Based on actual events.
With Rachel McAdams, Mark Ruffalo, Billy Crudup, Michael Keaton, Brian D’Arcy.
I don’t suppose that the city of Boston will be sending any love notes to Hollywood this year. First we had the Johnny Depp vehicle about Whitey Bulger, Black Mass. In that movie Boston looked grimy and corrupt, insular and ugly. The FBI was the source of dirty dealings. In Spotlight, the city is unduly influenced by an all too powerful Roman Catholic Church. In 2001, the Boston Globe’s special investigative unit had been researching the police department when a new publisher arrived. He would prefer that they investigate the Catholic priests accused of abusing children and why nothing was done to stop it at the higher levels. Why are the documents settling the cases sealed? Many have been charged, but none have been convicted. There is an alarming lack of follow through on the case. Even though it has been simmering for years, no one has taken it seriously enough to put together a coherent story.
In Spotlight, Mike Rezendes (Mark Ruffalo) is the bulldog reporter, hungry to find the guilty party trying to escape the reach of the law. He often runs to work, and hurries from place to place with relentless energy. Walter Robinson (Michael Keaton) is the administrator who always wants more time to go deeper into a story. Sacha Pfeiffer (Rachel McAdams) is the dogged investigator who finds surprising incriminating evidence that implicates the newspaper itself.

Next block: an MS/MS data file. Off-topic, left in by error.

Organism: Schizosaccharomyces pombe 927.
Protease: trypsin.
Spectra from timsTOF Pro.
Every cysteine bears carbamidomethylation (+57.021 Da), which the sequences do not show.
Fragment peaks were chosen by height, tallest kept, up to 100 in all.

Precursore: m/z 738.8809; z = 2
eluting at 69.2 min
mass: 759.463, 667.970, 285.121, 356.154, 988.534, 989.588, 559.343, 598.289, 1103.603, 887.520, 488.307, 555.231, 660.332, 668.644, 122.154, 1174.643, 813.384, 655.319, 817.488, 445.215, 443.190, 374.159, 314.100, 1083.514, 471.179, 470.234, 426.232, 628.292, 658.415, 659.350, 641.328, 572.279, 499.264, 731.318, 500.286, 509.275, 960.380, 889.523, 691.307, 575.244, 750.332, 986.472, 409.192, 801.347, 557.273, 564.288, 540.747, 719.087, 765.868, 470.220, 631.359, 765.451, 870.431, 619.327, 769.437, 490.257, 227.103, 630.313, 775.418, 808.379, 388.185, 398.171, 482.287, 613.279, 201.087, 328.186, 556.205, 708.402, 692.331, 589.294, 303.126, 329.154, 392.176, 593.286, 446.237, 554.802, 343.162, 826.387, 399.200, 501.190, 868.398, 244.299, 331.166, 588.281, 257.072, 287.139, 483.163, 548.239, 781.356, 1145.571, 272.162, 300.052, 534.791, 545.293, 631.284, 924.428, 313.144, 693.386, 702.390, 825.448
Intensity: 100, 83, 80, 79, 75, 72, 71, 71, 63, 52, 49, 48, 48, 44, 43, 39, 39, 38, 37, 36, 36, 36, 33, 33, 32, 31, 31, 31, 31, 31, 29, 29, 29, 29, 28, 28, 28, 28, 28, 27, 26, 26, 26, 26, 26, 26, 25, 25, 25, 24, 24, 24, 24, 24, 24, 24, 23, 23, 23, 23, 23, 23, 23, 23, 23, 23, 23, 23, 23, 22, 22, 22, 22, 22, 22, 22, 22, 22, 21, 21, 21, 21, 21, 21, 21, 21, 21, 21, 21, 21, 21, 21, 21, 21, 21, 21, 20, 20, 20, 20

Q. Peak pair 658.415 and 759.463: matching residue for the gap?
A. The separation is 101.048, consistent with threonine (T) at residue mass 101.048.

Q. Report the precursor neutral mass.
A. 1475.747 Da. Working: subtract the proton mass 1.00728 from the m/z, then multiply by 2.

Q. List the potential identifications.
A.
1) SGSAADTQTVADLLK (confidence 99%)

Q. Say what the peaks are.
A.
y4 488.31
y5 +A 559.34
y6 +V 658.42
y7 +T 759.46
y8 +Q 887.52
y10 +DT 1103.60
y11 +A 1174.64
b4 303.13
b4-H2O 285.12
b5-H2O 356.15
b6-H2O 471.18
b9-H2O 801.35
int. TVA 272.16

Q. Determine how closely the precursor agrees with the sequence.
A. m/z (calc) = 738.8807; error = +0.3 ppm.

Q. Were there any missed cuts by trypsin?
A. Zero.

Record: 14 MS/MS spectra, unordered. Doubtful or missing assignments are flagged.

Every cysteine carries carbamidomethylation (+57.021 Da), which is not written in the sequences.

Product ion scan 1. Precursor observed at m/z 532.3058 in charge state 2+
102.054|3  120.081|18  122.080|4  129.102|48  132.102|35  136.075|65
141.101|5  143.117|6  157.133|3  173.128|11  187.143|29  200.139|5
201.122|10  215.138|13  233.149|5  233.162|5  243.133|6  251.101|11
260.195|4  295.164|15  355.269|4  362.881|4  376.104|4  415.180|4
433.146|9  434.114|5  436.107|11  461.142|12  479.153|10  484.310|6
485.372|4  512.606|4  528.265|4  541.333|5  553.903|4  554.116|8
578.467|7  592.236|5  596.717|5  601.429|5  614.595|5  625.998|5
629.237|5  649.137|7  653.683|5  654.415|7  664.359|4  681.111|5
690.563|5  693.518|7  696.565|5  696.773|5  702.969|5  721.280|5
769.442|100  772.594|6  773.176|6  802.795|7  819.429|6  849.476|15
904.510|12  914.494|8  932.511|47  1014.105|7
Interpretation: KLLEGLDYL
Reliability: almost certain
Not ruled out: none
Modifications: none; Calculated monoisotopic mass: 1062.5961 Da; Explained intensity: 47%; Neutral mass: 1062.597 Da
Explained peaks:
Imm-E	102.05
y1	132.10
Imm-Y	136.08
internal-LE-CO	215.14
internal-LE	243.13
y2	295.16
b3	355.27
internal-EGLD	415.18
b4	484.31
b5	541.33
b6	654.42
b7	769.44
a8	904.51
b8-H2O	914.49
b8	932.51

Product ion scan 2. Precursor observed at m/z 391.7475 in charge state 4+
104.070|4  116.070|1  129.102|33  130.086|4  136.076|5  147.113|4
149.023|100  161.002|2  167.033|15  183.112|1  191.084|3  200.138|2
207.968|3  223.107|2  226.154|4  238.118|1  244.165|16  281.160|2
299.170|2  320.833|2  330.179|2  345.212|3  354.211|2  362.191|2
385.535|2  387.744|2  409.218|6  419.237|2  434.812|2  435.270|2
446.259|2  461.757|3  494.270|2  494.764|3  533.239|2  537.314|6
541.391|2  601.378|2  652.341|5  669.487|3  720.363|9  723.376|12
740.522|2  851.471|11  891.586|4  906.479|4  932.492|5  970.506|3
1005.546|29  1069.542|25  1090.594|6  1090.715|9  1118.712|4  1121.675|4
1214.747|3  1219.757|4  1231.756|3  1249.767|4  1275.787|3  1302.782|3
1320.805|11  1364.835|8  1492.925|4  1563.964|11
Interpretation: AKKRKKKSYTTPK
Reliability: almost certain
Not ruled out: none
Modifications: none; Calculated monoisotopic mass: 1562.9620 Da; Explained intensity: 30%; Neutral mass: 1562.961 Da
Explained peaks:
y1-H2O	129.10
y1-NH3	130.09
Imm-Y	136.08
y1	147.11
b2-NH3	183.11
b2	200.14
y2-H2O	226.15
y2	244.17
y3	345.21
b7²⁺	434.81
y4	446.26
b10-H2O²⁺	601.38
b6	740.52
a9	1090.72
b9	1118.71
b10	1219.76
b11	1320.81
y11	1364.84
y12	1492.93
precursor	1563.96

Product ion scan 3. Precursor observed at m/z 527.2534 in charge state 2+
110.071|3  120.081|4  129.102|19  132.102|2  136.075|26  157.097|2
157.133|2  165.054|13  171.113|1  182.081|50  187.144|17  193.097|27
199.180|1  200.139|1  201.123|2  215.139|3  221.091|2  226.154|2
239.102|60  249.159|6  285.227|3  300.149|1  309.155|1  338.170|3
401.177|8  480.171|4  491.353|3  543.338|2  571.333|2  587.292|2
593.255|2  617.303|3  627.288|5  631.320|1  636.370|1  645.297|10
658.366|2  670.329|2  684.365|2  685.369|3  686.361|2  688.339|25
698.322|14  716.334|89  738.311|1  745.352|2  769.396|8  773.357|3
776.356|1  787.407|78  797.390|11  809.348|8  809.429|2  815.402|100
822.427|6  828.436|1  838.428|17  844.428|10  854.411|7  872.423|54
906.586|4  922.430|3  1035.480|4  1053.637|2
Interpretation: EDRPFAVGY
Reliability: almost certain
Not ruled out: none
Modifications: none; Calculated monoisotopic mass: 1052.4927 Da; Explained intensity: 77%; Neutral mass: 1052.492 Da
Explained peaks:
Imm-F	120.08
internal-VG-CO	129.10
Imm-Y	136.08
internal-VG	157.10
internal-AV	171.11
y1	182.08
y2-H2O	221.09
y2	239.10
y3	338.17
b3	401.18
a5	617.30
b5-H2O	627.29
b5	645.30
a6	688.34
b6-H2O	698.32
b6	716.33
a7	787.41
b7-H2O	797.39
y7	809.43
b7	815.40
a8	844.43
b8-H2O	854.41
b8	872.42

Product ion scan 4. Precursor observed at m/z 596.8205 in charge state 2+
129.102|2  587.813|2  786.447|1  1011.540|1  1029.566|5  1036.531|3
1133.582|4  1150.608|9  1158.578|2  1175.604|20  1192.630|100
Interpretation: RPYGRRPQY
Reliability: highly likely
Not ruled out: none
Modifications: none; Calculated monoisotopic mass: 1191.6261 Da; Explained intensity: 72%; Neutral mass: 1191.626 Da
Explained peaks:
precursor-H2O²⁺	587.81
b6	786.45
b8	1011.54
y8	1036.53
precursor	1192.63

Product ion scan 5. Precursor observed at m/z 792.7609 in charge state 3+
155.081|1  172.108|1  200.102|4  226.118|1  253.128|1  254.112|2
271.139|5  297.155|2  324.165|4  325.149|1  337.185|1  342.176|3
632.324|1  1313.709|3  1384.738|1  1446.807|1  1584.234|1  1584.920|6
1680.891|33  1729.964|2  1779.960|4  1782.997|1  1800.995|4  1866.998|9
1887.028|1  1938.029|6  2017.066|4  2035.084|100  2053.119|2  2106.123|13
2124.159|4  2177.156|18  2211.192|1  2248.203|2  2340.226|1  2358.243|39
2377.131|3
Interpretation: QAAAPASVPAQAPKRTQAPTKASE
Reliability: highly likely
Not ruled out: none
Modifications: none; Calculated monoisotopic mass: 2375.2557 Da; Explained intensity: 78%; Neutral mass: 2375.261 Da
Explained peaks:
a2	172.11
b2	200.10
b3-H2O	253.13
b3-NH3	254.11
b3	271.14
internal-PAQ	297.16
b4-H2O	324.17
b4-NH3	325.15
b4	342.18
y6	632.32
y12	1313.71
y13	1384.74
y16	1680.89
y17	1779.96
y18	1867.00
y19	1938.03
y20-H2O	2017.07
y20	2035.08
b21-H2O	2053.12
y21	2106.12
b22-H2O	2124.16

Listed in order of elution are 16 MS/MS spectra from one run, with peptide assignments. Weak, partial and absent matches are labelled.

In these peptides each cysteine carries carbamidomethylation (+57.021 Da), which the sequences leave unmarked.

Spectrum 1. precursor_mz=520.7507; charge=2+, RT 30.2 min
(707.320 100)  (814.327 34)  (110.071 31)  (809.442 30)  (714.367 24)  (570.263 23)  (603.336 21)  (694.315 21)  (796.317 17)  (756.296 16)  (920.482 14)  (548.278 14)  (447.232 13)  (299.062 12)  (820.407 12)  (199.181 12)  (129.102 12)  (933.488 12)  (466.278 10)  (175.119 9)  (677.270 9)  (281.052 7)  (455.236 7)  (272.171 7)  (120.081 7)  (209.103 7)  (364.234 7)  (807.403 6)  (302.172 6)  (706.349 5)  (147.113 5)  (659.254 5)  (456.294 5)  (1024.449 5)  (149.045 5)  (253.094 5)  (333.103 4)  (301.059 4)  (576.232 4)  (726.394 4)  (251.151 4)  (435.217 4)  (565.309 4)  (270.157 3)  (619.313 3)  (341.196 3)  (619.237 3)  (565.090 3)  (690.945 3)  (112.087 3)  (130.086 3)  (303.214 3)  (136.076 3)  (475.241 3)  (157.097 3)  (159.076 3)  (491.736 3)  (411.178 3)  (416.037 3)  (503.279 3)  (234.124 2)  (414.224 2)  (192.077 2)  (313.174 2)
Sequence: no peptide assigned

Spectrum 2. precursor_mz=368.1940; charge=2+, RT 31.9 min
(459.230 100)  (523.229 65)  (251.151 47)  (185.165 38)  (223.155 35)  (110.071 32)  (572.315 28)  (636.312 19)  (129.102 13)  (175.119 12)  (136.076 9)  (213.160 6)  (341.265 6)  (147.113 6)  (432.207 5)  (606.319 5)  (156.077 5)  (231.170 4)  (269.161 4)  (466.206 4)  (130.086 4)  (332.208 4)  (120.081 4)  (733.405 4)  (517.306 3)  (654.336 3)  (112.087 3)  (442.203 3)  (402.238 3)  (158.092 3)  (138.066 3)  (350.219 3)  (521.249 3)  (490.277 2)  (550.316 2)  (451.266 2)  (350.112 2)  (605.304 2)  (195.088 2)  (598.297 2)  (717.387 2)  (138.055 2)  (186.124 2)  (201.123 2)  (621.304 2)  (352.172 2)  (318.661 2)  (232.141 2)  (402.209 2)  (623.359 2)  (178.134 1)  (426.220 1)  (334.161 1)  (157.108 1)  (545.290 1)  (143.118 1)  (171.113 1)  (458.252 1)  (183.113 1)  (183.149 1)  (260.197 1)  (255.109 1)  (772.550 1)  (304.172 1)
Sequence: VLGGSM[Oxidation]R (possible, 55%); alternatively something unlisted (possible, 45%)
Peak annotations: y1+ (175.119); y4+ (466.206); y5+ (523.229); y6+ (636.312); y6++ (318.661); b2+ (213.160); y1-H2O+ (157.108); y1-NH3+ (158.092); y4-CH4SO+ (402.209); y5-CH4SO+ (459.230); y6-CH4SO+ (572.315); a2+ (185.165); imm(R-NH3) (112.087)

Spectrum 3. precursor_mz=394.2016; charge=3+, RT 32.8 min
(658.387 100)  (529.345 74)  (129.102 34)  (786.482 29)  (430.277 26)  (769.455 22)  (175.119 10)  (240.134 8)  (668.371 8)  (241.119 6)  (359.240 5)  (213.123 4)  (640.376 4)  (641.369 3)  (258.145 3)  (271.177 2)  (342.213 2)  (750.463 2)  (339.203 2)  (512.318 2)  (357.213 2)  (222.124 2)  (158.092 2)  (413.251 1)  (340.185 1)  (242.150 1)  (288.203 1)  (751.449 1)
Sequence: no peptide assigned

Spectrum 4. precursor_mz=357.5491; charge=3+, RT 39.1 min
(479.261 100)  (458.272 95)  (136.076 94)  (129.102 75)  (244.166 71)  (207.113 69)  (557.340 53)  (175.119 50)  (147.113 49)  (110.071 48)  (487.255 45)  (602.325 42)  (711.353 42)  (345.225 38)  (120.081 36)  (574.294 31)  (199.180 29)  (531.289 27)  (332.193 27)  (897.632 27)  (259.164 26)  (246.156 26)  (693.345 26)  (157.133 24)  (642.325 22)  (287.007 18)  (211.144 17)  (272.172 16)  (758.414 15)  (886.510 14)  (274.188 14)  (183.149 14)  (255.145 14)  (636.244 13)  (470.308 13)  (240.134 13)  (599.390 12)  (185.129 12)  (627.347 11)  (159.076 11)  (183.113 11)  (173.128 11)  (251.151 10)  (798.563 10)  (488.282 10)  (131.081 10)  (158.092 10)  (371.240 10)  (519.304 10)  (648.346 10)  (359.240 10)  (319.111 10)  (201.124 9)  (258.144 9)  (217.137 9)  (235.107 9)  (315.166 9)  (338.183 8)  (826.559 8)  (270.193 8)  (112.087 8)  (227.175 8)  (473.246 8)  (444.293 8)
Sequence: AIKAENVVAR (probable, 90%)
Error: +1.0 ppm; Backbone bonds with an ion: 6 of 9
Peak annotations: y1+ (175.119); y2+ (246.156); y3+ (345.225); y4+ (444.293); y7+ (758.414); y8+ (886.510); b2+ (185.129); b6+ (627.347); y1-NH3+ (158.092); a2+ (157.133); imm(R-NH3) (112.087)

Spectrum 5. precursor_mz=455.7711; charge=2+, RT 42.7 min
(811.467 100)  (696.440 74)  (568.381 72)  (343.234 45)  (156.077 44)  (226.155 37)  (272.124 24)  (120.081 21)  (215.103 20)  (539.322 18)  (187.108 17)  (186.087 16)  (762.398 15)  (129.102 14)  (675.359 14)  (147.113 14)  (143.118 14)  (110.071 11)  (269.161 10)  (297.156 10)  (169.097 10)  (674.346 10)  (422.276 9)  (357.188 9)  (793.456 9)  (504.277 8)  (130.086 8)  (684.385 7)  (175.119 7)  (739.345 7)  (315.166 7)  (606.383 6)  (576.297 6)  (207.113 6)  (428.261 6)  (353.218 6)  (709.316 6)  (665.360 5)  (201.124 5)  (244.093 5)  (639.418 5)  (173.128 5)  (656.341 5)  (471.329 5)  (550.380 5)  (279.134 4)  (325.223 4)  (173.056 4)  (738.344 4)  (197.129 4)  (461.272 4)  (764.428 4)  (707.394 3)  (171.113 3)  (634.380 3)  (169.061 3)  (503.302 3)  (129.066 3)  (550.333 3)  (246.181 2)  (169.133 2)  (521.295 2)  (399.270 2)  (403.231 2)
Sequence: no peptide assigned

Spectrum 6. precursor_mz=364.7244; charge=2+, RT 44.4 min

Other characters of equal weight who can help bring the cover up of the Catholic Church to light include lawyers who have assisted the victims, including Mitchell Garabedian (Stanley Tucci) and Eric MacLeish (Billy Crudup). Every real life workplace team should have such an A List of stars to play them in a movie.
Drama and suspense build on the very nature of the news cycle. How much time is too much time to investigate? When is it too late to truly help the victims of this scandal? How can you possibly trust someone whose job is to undermine your best client? How can you keep the story going when a massive news event like September 11 shifts everyone’s priority about what belongs on the front page?
The executive editor, Marty Baron (Liev Schreiber), incisively distinguishes between going after an individual and going after a system. It isn’t personal. It is justice the reporters are after. Along the way there are moving moments such as when Sacha’s grandmother must read the news report her own granddaughter wrote about the Catholic hierarchy, how we understand that uncovering the truth does not undo its grievous harms. Almost everyone in the news room was raised Catholic, so the discovery of negligence cuts at their very core beliefs, or what they thought they might count on at some future date, if they ever came back to the Church, having all lapsed.
In New York City, small Catholic parishes keep closing, and with them their schools. I cannot help but think that this is collateral damage of the billions of dollars the Church had to pay to victims of abuse that was hushed up for decades. Spotlight explores what we expect of our spiritual institutions, and how disillusioning it is when they let you down.